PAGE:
Half the time, I go to roll the mouse wheel and it won’t zoom or does so minutely it’s as if it did nothing. So I end up using the zoom extents or the magnifying glass to get it to function. It’s a dell generic mouse What gives? G
The zoom rate is tied to what’s under the mouse pointer. If the pointer is over something, you zoom much faster. If the pointer is over empty space, you hardly zoom at all.
god! it can’t be that simple, can it? G
How long did you say you’ve been using it?!
Some times it can be handy to put some background or floor in place when working on small pieces so you don’t keep zooming on empty space.
I never noticed it had to do with where the mouse pointer was - I was too pissed at it not working to be objective, scientific, or achieve a zen-like plane of geekyness to grok the subtle nuances of why the durn thing was misbehaving. Now, if I can get the move tool to be civil I’ll be a happy camper.
What problem are you having with the move tool, the most common is trying to click and drag rather than click release move click. Also clicking on an appropriate point of the thing you want to move.
Getting the object where I want it. Invariably it turns into a orbit-fest, moving it up, down, in and out from a thousand and one different viewpoints before it’s correct or I give up.
Share a SKP file of something you are trying to move for specific advice.
You can position objects quite accurately on the first try every time, but first you must understand how both snapping and the Move tool in SU work.
Snapping operates on the mouse pointer, not on the geometry. When the pointer is within a certain radius of a snap point, it’ll snap to the point. SU’s inferencing engine will light up the point and label it with a tooltip.
So what you do is this: designate (in your mind) a particular snappable point on an object that you would like to use to position the entire object–the index–and designate another point you’d like it to be snapped to at the end of the move–the target.
So do the following with the Move tool active:
Hover the mouse pointer in the near proximity of the index point. The pointer will snap to it and SU will display the visual cues. Now click the point and move the mouse pointer to the near proximity of the target point, and when you see the inferencing feedback, click the point. The move will be accomplished with speed and exactitude. Just be sure to pick your points thoughtfully.
Now, notice. The index and the taget form a vector in space: a direction and an extent. As long as you identify that direction and extent with your two mouse clicks, the Move will proceed as expected, whether you click the actual index and target or another pair of points describing the same vector in space, although perhaps in a more convenient or more accessible location.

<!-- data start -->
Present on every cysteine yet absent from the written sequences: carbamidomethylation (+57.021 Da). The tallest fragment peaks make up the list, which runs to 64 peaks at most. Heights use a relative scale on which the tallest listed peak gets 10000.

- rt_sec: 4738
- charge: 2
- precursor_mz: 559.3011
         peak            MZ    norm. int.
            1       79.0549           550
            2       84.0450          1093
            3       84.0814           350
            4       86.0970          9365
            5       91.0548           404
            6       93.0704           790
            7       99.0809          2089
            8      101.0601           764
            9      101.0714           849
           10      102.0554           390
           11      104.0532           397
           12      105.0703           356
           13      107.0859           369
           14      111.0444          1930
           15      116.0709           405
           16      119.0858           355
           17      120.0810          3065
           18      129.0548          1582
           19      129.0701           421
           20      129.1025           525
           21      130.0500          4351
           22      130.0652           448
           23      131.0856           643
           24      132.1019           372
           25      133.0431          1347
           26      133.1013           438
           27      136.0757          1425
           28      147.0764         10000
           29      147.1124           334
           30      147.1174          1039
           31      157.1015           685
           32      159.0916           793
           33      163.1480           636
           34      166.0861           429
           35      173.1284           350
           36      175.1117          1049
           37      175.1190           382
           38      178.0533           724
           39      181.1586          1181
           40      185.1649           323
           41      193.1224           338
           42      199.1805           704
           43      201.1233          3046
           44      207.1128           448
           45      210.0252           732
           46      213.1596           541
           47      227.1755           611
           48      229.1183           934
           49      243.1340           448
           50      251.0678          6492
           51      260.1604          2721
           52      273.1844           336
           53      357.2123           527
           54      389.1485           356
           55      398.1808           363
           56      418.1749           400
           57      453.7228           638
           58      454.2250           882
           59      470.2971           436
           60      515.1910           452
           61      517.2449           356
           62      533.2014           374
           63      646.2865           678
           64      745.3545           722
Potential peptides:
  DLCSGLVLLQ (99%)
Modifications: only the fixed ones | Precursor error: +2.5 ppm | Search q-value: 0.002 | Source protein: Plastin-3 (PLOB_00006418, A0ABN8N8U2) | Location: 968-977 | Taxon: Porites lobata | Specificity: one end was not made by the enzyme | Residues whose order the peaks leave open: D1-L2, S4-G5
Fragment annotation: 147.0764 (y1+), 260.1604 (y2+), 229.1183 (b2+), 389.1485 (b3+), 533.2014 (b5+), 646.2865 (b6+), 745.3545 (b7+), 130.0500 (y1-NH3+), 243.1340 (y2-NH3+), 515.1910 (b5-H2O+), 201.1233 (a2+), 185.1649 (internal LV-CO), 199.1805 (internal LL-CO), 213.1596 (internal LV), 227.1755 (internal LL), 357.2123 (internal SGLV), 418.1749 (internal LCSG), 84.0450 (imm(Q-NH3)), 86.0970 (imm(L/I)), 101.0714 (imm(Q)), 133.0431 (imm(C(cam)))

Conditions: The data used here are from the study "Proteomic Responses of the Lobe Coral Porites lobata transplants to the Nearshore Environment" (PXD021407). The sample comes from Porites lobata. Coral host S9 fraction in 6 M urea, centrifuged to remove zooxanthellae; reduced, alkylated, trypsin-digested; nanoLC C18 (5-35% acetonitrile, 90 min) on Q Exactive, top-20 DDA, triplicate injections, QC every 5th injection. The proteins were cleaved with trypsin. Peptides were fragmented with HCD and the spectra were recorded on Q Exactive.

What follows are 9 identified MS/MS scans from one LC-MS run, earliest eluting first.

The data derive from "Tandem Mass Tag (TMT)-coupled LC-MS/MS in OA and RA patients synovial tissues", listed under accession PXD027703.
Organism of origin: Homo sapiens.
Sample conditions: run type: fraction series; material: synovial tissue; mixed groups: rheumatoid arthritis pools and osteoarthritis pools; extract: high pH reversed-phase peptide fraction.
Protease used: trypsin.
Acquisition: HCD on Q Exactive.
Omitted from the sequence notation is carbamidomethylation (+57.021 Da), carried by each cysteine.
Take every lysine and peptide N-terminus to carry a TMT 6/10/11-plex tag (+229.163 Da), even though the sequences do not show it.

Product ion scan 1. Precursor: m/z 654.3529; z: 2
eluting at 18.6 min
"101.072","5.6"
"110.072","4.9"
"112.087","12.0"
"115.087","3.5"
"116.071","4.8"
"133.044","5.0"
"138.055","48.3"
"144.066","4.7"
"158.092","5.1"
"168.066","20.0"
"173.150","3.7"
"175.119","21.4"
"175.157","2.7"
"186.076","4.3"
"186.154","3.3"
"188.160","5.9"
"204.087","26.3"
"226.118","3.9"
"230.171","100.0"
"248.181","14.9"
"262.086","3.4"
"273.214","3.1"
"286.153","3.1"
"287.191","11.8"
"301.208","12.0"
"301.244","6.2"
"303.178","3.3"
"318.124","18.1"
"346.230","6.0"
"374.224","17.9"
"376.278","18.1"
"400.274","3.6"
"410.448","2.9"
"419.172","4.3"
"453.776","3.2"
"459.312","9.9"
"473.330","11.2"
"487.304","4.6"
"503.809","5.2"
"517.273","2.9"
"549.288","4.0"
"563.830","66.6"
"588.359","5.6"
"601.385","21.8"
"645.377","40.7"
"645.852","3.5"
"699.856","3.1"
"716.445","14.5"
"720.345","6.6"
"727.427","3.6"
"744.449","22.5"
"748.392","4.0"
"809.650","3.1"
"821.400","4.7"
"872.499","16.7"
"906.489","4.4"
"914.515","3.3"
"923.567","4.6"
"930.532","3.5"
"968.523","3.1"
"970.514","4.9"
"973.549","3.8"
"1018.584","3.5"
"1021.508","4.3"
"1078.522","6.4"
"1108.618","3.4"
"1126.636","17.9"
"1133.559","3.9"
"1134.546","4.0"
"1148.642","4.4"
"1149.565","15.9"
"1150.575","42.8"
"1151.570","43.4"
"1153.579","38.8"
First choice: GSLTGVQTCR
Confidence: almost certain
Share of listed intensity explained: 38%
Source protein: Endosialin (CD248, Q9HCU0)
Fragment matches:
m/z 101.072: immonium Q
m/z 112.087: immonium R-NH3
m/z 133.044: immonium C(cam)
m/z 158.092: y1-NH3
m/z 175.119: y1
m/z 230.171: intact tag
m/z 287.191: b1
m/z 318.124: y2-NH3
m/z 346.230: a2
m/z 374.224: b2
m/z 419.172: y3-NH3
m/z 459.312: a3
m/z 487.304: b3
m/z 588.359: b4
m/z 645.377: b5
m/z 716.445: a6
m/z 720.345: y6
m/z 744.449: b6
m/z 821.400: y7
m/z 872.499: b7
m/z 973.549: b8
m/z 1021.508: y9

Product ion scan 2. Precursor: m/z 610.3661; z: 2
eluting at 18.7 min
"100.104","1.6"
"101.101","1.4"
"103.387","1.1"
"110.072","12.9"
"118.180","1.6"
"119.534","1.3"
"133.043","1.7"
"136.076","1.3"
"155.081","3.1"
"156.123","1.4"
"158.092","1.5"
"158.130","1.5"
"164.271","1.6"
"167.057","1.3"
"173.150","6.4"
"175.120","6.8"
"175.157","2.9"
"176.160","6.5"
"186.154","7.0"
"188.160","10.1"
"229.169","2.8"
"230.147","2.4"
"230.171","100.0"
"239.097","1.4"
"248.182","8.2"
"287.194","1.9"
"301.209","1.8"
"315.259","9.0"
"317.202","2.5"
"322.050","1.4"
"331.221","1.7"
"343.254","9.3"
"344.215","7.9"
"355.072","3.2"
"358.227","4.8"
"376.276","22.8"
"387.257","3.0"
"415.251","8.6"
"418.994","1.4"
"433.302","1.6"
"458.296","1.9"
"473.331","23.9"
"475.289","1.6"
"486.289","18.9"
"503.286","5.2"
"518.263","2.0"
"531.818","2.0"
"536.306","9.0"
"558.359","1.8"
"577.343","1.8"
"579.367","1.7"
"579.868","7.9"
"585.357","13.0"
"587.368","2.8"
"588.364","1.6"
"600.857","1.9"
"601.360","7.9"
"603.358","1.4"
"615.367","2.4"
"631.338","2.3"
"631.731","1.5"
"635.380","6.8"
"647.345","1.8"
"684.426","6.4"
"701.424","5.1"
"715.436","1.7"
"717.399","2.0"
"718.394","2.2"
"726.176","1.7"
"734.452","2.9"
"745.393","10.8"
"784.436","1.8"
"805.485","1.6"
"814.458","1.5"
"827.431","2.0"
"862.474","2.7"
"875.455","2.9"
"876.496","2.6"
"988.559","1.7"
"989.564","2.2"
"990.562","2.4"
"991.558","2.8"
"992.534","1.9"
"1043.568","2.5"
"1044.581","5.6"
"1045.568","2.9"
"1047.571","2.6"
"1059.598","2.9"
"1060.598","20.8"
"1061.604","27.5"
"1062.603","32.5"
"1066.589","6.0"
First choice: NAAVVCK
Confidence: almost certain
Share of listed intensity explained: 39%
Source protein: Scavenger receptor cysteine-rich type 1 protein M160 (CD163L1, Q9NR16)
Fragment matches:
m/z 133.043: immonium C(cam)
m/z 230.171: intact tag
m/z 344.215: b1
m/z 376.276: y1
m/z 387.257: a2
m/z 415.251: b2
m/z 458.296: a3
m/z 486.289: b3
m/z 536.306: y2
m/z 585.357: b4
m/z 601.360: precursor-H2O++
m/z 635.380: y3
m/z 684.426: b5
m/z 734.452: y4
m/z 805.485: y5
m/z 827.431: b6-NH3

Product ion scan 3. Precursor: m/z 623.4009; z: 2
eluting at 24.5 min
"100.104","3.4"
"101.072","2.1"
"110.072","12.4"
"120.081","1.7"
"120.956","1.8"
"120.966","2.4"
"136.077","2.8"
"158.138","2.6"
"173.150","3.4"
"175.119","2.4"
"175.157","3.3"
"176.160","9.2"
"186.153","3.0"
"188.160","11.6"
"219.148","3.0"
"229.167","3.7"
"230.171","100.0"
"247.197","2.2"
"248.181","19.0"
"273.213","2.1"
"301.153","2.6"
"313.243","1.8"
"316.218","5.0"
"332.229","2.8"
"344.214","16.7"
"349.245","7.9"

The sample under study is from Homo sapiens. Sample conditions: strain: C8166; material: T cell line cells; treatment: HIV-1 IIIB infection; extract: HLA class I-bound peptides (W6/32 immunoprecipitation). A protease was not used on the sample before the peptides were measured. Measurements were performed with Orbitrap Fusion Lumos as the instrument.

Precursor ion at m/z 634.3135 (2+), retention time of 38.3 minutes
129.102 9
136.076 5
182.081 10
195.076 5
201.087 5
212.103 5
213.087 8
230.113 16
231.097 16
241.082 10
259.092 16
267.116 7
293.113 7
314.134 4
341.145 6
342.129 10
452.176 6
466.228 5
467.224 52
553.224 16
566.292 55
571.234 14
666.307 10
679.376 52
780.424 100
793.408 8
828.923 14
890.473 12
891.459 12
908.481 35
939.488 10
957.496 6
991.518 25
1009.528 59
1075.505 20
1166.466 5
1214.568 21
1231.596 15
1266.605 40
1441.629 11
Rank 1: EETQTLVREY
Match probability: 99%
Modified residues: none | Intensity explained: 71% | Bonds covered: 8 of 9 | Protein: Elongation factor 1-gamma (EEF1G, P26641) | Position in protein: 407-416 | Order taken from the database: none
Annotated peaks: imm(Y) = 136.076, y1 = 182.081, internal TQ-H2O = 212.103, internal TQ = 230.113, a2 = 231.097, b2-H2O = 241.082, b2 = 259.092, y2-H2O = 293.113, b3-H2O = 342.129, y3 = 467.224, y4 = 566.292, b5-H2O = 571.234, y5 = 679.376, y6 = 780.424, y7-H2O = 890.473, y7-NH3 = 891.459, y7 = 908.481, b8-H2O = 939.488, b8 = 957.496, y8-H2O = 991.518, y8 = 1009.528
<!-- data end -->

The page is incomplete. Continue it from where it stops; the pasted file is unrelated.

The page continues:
A couple more tips with regards to moving; after you select the “from” point to move the selected geometry it attaches to the mouse and a thin, black dotted line is shown from the clicked point to the current cursor position:
If you move the mouse in the direction of one of the axis, then the dotted line changes colour to match that direction.
If the start point was on a line that does not follow one of the axis and you trace it with the mouse, the dotted line goes pink.
If the [shift] key is held down while the dotted line is a different colour, the movement of the geometry is constrained to that axis, no matter where you move the mouse to (and the line goes bold).
You can hit the up/down to constrain the movement to only move along the blue axis, right to red and left to green. Hitting the same arrow again will release the constraint.
If you hover over an end point or midpoint until you see the tool-tip, then it creates a temporary guideline that your geometry is magnetised to.
If you place geometry in the correct direction with a second click, you can simply type in a value (or negative value) to position it with more accuracy. As long as the current geometry is still selected and you don’t change tools, you can type in a different value and it will superseded the previous value typed in.
If you have previously moved geometry a specific distance (by typing in a value) then there will be an invisible snap point on every axis at that same distance (if you move the mouse to roughly the right distance, it will snap to the exact distance)
The mouse position/movement just before the first click (either to move existing geometry or create new geometry) follows almost identical rules to the above tips, except that you can see the inference guidelines as faint dotted lines - they are created when you hover over point.
I was having the same problem when I was trying to create an array of circles across a woodworking bench top I was creating. What worked for me was to create a couple of guide lines that crossed where I wanted the last circle to be, then draw two lines that crossed where the guide lines intersected, moved the circle (restricting it’s movement with the arrow keys) until it is over the cross center end point and poof poof magic happens. It stops right where I wanted it. I then go back and erase the guide lines and line segments.
I spent about three hours trying different ways to accomplish this until I came up with this approach.
It’s not the elegant/best way to do it, but I’ve only been using SU two days.
It’s good to keep the Instructor window open as you learn the basics of SketchUp’s tools.
Also keep an eye on the statusbar for tool options as you work.
The problem for that might be due to the place where you place the pointer
be keen on placing the pointer on the place wrher you want to zoom in and also make sure that the sketchup window is active also make sure whether you mouse wheel is keen and in good condition